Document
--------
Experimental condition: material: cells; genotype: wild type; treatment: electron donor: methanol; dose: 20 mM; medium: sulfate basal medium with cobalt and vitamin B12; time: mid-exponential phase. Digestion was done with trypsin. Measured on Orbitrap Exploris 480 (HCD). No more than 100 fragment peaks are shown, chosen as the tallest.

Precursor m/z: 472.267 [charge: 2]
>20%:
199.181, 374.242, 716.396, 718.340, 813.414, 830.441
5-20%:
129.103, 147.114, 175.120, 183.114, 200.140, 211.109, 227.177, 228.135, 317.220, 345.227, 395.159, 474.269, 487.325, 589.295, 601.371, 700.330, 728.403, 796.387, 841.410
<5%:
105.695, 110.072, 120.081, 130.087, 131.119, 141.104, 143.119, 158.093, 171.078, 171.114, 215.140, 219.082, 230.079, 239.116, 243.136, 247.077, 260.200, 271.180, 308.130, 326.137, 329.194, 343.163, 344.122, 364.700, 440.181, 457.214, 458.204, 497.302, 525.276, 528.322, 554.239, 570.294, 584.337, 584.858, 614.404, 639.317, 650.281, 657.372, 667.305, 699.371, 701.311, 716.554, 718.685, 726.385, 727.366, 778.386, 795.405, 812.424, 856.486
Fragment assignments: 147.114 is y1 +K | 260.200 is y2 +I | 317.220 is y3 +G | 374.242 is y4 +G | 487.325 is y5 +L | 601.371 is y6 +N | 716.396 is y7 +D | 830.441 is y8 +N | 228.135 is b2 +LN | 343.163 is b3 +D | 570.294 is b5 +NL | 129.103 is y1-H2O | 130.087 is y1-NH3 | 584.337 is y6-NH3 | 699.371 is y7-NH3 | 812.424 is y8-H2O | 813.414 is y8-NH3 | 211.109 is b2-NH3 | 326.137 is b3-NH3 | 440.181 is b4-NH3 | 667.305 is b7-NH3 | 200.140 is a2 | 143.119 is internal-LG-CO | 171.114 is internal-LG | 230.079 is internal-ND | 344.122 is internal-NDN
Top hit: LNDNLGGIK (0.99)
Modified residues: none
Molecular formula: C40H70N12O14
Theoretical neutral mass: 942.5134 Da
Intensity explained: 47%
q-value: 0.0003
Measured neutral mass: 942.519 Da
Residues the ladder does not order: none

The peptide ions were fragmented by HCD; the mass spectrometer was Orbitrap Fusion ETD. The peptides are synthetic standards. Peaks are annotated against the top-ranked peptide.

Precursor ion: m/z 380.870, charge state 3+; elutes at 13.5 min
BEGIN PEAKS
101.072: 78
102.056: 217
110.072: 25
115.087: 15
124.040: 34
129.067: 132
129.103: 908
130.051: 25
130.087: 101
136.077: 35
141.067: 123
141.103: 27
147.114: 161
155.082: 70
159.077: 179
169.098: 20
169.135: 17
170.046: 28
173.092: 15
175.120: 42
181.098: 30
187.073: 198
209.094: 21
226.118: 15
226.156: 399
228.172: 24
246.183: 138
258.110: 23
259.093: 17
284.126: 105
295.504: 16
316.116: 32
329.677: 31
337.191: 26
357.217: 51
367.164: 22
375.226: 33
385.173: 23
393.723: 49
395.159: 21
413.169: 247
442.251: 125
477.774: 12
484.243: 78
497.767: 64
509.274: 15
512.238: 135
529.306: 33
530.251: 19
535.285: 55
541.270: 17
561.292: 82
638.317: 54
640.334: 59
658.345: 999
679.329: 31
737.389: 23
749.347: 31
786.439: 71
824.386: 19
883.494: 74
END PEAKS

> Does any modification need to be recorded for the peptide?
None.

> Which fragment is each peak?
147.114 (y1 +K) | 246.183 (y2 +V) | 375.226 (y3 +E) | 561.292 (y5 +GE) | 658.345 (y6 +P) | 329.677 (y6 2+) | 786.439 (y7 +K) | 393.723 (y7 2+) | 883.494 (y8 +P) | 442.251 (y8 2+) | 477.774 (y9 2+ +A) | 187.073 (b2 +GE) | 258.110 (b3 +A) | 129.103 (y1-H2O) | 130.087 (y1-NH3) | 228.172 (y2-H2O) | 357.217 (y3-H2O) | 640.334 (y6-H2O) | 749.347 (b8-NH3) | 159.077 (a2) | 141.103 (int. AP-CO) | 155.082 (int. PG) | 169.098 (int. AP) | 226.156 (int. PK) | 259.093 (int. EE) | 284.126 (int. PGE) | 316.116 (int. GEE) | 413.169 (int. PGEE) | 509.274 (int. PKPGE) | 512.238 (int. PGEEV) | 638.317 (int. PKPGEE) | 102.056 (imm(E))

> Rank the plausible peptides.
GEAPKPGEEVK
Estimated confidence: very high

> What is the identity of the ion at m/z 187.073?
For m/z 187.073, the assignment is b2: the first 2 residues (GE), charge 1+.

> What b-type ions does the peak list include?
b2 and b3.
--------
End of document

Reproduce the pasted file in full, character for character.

Experimental condition: material: cells; genotype: wild type; treatment: electron donor: methanol; dose: 20 mM; medium: sulfate basal medium with cobalt and vitamin B12; time: mid-exponential phase. Digestion was done with trypsin. Measured on Orbitrap Exploris 480 (HCD). No more than 100 fragment peaks are shown, chosen as the tallest.

Precursor m/z: 472.267 [charge: 2]
>20%:
199.181, 374.242, 716.396, 718.340, 813.414, 830.441
5-20%:
129.103, 147.114, 175.120, 183.114, 200.140, 211.109, 227.177, 228.135, 317.220, 345.227, 395.159, 474.269, 487.325, 589.295, 601.371, 700.330, 728.403, 796.387, 841.410
<5%:
105.695, 110.072, 120.081, 130.087, 131.119, 141.104, 143.119, 158.093, 171.078, 171.114, 215.140, 219.082, 230.079, 239.116, 243.136, 247.077, 260.200, 271.180, 308.130, 326.137, 329.194, 343.163, 344.122, 364.700, 440.181, 457.214, 458.204, 497.302, 525.276, 528.322, 554.239, 570.294, 584.337, 584.858, 614.404, 639.317, 650.281, 657.372, 667.305, 699.371, 701.311, 716.554, 718.685, 726.385, 727.366, 778.386, 795.405, 812.424, 856.486
Fragment assignments: 147.114 is y1 +K | 260.200 is y2 +I | 317.220 is y3 +G | 374.242 is y4 +G | 487.325 is y5 +L | 601.371 is y6 +N | 716.396 is y7 +D | 830.441 is y8 +N | 228.135 is b2 +LN | 343.163 is b3 +D | 570.294 is b5 +NL | 129.103 is y1-H2O | 130.087 is y1-NH3 | 584.337 is y6-NH3 | 699.371 is y7-NH3 | 812.424 is y8-H2O | 813.414 is y8-NH3 | 211.109 is b2-NH3 | 326.137 is b3-NH3 | 440.181 is b4-NH3 | 667.305 is b7-NH3 | 200.140 is a2 | 143.119 is internal-LG-CO | 171.114 is internal-LG | 230.079 is internal-ND | 344.122 is internal-NDN
Top hit: LNDNLGGIK (0.99)
Modified residues: none
Molecular formula: C40H70N12O14
Theoretical neutral mass: 942.5134 Da
Intensity explained: 47%
q-value: 0.0003
Measured neutral mass: 942.519 Da
Residues the ladder does not order: none

The peptide ions were fragmented by HCD; the mass spectrometer was Orbitrap Fusion ETD. The peptides are synthetic standards. Peaks are annotated against the top-ranked peptide.

Precursor ion: m/z 380.870, charge state 3+; elutes at 13.5 min
BEGIN PEAKS
101.072: 78
102.056: 217
110.072: 25
115.087: 15
124.040: 34
129.067: 132
129.103: 908
130.051: 25
130.087: 101
136.077: 35
141.067: 123
141.103: 27
147.114: 161
155.082: 70
159.077: 179
169.098: 20
169.135: 17
170.046: 28
173.092: 15
175.120: 42
181.098: 30
187.073: 198
209.094: 21
226.118: 15
226.156: 399
228.172: 24
246.183: 138
258.110: 23
259.093: 17
284.126: 105
295.504: 16
316.116: 32
329.677: 31
337.191: 26
357.217: 51
367.164: 22
375.226: 33
385.173: 23
393.723: 49
395.159: 21
413.169: 247
442.251: 125
477.774: 12
484.243: 78
497.767: 64
509.274: 15
512.238: 135
529.306: 33
530.251: 19
535.285: 55
541.270: 17
561.292: 82
638.317: 54
640.334: 59
658.345: 999
679.329: 31
737.389: 23
749.347: 31
786.439: 71
824.386: 19
883.494: 74
END PEAKS

> Does any modification need to be recorded for the peptide?
None.

> Which fragment is each peak?
147.114 (y1 +K) | 246.183 (y2 +V) | 375.226 (y3 +E) | 561.292 (y5 +GE) | 658.345 (y6 +P) | 329.677 (y6 2+) | 786.439 (y7 +K) | 393.723 (y7 2+) | 883.494 (y8 +P) | 442.251 (y8 2+) | 477.774 (y9 2+ +A) | 187.073 (b2 +GE) | 258.110 (b3 +A) | 129.103 (y1-H2O) | 130.087 (y1-NH3) | 228.172 (y2-H2O) | 357.217 (y3-H2O) | 640.334 (y6-H2O) | 749.347 (b8-NH3) | 159.077 (a2) | 141.103 (int. AP-CO) | 155.082 (int. PG) | 169.098 (int. AP) | 226.156 (int. PK) | 259.093 (int. EE) | 284.126 (int. PGE) | 316.116 (int. GEE) | 413.169 (int. PGEE) | 509.274 (int. PKPGE) | 512.238 (int. PGEEV) | 638.317 (int. PKPGEE) | 102.056 (imm(E))

> Rank the plausible peptides.
GEAPKPGEEVK
Estimated confidence: very high

> What is the identity of the ion at m/z 187.073?
For m/z 187.073, the assignment is b2: the first 2 residues (GE), charge 1+.

> What b-type ions does the peak list include?
b2 and b3.